Information technology has transformed the modern-day business market to include technological systems that facilitate the digital environment. Among these technological systems are information systems (IS) that today are considered the backbone of organisation especially profit-based enterprises. Institutions such as banks, hospitals and even governments serve their customers using the support of information systems, this helps improve their productivity and overall efficiency (MIT 2011). Furthermore, these systems are used in every aspect of business today, including communication, gathering of information and support of decision-making processes. This extended integration therefore makes IS the most prominent component of organisation structure today.
Information systems are characterised by many components some of which interact with customers directly while other are used internally by organisations themselves. Consider e-commerce a service facilitated by modern banking institutions. When a person makes an electronic payment they are usually interacting with the information system rather than personnel in the bank. This facility saves time and resources, furthermore, it's able to provide extended services that human being cannot support. Similar services are seen in supermarkets and other business where information system are used to track stock and keep accurate records for enterprises. Based on these diverse applications of information systems, this report will analyse these systems more so enterprise system/applications and their role in helping businesses reach their operational objectives.
A general definition will see enterprise applications defined as Softwares that facilitate organisations to carry out their operational activities. To meet this objective, they enhance the degree of automation and the implementation of business processes. During these enhancements, operations such as planning, designing, analysis and management are made easier and most importantly are based on factual business decisions. Decision-making is the most important part of a business that determines the overall outcome, and enterprise applications are able to meet this endeavour (Harsh 2014). Now, systems integration is a key characteristic of enterprise applications, this feature helps enterprises coordinate data and processes from different sector thus provide the holistic approach stated above. In doing so, an organisation can execute and manage business operations at real time (Springer 2012).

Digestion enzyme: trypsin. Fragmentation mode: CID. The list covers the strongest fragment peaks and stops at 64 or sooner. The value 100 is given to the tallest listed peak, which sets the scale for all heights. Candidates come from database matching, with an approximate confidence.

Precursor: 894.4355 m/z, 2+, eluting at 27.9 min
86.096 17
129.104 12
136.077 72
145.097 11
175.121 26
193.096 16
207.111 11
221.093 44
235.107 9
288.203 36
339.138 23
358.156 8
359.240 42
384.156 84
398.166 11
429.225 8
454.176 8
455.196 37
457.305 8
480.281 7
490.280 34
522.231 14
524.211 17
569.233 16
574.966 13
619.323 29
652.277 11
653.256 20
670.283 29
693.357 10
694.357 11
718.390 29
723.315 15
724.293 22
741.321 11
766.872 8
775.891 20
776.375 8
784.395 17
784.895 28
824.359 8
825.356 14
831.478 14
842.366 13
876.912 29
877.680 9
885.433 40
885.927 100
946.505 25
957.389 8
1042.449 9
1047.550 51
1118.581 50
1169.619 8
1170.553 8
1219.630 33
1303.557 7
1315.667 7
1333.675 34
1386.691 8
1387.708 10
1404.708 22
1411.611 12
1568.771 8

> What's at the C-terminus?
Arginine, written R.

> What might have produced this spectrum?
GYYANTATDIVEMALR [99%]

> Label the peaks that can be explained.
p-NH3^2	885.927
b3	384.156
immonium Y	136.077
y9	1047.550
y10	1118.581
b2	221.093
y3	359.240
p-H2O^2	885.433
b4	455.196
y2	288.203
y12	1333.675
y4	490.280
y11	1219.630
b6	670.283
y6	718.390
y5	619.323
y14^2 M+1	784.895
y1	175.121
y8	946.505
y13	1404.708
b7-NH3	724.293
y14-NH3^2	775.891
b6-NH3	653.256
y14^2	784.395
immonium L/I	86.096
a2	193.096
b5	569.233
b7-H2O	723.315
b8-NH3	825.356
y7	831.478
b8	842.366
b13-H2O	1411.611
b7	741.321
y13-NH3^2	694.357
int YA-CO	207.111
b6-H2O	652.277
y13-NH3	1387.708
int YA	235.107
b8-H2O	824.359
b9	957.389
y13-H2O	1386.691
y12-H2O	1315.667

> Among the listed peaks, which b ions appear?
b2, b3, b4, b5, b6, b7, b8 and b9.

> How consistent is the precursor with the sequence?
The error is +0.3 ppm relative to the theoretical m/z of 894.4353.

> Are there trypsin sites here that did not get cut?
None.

Modern designs and implementations will have enterprise applications as packaged systems with a multitude of operation modules. These modules will come pre-installed in the entire system and will require specific licences to activate them (i.e. certain actions). Therefore, organisations will activate and customise systems based on their operational needs that again are determined by business decisions. After their integration, business data are kept consistent across all functional departments. Internally, these systems will sometimes mean enterprise resource planning (ERP) systems which are used to manage an organisation’s resources (Gulla 2004). Externally, these systems will include customer relationship management (CRM) systems that facilitate a better business-customer relationship.
Our modern corporate environment has changed the design of enterprise applications that are now complex, distributed and more scalable. Moreover, these systems are mission centred and operate on a number of platforms across on organisational networks from the intranet to the internet. Furthermore, they are all data centred which means they depend on data inputs to make conclusive decisions that are then used to meet the user requirements (Microsoft 2017). Again, these functionalities will depend on the design which is implemented using different modules. A consequence of this design method is that the outcome of one subsequent section affects the entire system which translates to an integrated and interconnected system. A good example of this outcome is a management system that identifies low sales in a particular product which translates to the manufacturing department producing less of it.
Drivers of Enterprise Systems